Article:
Place value is based on groups of ten.
 ? Mathematical expressions represent relationships.
 ? Rounding is a strategy for solving problems and estimating.
 ? In certain situations, an estimate is as useful as an exact answer.
 ? Mental computations are the basis for making reasonable estimates and sensible predictions.
 ? Addition and subtraction are inverse operations.
 ? Multiplication and division are inverse operations.
 ? The context of a problem determines the reasonableness of a solution.
 ? A multiplication equation can be interpreted as a comparison.
 ? Some real world problems involving joining or separating equal groups or comparison can be solved using multiplication or division.
 ? There are two common situations where division may be used: fair sharing and measurement.
Prior Knowledge:
What does my child need to know in order to be
successful in unit 3?
? Knowledge of basic addition, subtraction, multiplication and division facts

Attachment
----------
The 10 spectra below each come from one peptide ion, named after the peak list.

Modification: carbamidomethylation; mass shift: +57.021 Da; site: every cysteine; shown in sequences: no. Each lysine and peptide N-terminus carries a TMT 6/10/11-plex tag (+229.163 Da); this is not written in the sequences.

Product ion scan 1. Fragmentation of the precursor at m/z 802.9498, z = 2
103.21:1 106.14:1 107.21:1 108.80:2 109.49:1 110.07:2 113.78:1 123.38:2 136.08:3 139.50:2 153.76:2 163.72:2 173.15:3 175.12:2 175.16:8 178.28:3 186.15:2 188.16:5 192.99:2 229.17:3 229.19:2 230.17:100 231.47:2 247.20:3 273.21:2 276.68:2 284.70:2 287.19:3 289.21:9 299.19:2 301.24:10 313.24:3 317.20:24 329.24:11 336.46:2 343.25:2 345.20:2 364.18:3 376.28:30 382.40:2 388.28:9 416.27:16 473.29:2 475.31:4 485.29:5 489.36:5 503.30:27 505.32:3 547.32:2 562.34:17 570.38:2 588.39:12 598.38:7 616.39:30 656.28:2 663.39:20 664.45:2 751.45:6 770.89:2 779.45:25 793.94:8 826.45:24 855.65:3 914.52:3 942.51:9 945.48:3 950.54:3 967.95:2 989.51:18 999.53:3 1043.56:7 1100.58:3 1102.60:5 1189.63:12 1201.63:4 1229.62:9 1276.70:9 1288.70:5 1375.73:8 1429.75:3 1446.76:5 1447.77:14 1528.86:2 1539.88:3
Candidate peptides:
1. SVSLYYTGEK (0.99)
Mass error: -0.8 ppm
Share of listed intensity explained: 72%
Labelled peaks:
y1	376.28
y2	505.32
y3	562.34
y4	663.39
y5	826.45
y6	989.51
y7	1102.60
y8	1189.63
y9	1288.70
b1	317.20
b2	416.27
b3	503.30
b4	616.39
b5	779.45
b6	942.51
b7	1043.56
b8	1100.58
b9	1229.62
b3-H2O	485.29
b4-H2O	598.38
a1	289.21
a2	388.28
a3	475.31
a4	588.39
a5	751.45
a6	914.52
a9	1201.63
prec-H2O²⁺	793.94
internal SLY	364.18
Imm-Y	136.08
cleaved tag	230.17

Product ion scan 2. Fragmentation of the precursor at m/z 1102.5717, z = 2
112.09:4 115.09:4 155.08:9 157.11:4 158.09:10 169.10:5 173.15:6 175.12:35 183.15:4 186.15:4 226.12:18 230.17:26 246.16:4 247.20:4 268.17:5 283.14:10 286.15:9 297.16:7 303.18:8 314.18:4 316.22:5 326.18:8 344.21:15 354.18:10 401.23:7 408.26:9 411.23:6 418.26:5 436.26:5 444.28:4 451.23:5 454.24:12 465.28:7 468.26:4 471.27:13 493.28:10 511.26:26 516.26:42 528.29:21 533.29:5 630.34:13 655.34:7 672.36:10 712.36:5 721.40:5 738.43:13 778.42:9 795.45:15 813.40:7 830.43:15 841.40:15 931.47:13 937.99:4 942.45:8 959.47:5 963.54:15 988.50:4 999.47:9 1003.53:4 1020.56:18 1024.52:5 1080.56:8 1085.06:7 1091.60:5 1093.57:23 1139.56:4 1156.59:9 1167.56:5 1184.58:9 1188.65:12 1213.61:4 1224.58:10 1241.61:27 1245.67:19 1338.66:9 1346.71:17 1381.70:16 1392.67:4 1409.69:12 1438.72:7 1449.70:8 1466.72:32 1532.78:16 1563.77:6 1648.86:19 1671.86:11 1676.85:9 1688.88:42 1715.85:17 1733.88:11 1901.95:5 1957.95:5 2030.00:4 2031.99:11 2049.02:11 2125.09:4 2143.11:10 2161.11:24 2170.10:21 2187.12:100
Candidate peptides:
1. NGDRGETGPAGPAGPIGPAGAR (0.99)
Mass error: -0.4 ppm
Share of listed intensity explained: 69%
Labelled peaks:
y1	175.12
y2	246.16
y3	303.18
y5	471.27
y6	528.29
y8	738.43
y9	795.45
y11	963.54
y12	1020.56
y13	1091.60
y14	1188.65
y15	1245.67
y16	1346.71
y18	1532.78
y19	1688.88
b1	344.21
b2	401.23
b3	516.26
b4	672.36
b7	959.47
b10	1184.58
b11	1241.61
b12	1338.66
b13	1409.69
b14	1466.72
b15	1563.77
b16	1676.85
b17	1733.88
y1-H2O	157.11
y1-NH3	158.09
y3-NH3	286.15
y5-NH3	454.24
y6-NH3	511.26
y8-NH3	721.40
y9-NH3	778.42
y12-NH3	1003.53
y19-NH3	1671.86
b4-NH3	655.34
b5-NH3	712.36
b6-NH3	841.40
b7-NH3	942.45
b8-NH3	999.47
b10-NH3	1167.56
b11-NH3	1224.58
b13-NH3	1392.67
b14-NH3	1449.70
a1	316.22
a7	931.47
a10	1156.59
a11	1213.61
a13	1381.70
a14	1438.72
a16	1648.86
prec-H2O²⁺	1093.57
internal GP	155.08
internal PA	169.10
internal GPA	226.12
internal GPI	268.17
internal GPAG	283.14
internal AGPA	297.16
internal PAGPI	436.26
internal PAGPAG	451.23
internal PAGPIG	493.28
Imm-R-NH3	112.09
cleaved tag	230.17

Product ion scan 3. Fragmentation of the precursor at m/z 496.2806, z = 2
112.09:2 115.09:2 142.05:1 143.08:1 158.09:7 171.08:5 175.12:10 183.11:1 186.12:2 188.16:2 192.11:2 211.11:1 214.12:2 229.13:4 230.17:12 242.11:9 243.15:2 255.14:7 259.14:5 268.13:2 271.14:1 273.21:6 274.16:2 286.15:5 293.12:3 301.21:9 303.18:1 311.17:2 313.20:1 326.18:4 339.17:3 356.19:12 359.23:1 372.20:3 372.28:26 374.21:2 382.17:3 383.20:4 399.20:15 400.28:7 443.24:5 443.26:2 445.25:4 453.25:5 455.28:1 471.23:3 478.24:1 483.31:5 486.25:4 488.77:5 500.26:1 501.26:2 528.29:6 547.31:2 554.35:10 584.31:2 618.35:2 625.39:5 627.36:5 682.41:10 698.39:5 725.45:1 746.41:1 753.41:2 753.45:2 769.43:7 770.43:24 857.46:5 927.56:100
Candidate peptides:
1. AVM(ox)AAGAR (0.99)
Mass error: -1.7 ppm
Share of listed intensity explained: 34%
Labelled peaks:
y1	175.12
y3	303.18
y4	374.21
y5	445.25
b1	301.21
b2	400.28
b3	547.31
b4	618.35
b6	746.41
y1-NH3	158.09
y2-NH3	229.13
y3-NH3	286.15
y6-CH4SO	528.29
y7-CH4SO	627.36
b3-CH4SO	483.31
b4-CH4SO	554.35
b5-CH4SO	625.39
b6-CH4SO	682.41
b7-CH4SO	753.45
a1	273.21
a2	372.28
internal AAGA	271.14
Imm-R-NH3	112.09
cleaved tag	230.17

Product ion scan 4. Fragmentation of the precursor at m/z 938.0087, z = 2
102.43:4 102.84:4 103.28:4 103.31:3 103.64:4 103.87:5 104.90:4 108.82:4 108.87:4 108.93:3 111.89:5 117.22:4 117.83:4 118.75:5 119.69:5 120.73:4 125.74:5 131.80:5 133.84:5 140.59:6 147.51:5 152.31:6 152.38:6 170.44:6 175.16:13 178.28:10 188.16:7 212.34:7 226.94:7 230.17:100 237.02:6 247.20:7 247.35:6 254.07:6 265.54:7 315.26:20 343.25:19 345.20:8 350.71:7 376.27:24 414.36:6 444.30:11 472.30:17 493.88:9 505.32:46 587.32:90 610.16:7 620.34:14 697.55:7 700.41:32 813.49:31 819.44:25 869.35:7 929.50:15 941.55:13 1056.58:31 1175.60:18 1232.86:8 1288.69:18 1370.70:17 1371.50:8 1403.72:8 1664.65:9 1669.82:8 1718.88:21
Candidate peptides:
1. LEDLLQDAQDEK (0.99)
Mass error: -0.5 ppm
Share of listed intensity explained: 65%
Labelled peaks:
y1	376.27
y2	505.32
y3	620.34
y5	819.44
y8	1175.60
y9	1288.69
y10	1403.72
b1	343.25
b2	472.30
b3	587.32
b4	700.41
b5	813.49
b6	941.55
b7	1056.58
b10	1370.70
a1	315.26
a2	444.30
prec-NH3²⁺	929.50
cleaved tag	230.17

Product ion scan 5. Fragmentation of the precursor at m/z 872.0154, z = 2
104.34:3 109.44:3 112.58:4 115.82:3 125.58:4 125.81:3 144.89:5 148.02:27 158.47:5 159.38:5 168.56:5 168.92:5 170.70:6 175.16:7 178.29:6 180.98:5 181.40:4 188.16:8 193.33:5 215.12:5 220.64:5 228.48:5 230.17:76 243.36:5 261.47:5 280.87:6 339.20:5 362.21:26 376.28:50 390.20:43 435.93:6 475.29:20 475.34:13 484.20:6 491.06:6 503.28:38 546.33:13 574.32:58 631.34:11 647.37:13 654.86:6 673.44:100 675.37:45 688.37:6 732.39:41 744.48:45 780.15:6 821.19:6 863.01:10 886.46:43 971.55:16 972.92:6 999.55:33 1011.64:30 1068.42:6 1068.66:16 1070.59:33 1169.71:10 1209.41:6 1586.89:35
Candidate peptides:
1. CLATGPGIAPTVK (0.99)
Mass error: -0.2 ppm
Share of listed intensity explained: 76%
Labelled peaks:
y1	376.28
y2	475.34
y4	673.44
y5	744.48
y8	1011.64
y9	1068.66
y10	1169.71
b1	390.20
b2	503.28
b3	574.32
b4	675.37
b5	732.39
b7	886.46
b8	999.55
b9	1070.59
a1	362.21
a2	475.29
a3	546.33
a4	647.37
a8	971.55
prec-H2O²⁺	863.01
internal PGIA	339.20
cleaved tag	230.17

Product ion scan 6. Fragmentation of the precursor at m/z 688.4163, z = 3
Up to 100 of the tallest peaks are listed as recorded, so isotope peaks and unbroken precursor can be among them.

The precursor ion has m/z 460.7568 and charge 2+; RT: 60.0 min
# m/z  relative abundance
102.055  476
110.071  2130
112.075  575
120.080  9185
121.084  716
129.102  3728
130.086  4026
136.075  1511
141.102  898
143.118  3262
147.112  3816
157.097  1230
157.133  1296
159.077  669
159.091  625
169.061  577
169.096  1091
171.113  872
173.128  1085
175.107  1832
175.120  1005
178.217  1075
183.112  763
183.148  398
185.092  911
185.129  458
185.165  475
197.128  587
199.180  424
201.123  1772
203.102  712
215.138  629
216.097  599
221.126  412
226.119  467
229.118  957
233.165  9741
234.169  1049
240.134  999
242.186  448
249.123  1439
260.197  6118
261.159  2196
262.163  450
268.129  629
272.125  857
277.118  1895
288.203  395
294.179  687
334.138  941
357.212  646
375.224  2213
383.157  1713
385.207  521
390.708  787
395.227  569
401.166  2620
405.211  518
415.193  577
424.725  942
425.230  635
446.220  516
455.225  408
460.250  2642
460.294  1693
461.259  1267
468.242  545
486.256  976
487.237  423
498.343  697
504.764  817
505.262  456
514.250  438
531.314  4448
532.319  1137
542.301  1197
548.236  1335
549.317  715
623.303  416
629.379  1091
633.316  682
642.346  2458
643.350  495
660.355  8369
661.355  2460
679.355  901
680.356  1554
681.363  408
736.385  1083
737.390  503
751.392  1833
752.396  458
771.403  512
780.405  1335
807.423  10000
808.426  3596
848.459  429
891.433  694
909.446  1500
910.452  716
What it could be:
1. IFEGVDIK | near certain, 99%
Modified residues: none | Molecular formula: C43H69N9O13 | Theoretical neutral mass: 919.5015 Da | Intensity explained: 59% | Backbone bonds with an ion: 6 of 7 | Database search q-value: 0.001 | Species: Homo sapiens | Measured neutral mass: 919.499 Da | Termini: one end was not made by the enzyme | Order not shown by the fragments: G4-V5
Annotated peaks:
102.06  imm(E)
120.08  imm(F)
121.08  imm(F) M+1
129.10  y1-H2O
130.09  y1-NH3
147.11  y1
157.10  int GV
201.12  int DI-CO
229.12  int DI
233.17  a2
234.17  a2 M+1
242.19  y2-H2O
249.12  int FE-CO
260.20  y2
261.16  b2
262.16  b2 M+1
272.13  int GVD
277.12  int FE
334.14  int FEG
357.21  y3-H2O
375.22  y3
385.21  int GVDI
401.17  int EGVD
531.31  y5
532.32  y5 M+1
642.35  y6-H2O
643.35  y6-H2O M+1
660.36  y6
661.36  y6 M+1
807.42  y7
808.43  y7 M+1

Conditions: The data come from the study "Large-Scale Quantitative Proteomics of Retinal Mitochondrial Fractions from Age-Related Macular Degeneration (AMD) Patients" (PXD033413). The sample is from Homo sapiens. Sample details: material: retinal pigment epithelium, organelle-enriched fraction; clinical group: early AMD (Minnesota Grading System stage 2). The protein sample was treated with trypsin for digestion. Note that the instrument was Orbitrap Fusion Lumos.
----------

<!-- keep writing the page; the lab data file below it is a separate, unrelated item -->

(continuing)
? Knowledge of units of length, volume, mass and time
? Knowledge of the attributes of rectangles
Literature Connection:
 Spaghetti and Meatballs For All! by Marilyn Burns
 How Big is a Foot by Rolf Myller
 Inchworm and a Half by Elinor J. Pinczes
 Jim and the Beanstalk by Raymond Briggs
 Room For Ripley by Stuart J. Murphy
 200 Super Fun, Super Fast Math Story Problems by Dan Greenberg
Websites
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Grade 4, Quarter 2 Unit 2: Numbers and Operations – Fractions
Common Core Standards:
Extend understanding of fraction equivalence and ordering
4.NF.A.1 Explain why a fraction a/b is equivalent to a fraction (n × a)/(n × b) by using visual fraction models, with attention to how the number and size of the parts differ even though the two fractions themselves are the same size. Use this principle to recognize and generate equivalent fractions.
4.NF.A.2 Compare two fractions with different numerators and different denominators, e.g., by creating common denominators or numerators, or by comparing to a benchmark fraction such as 1/2. Recognize that comparisons are valid only when the two fractions refer to the same whole. Record the results of comparisons with symbols >, =, or <, and justify the conclusions, e.g., by using a visual fraction model.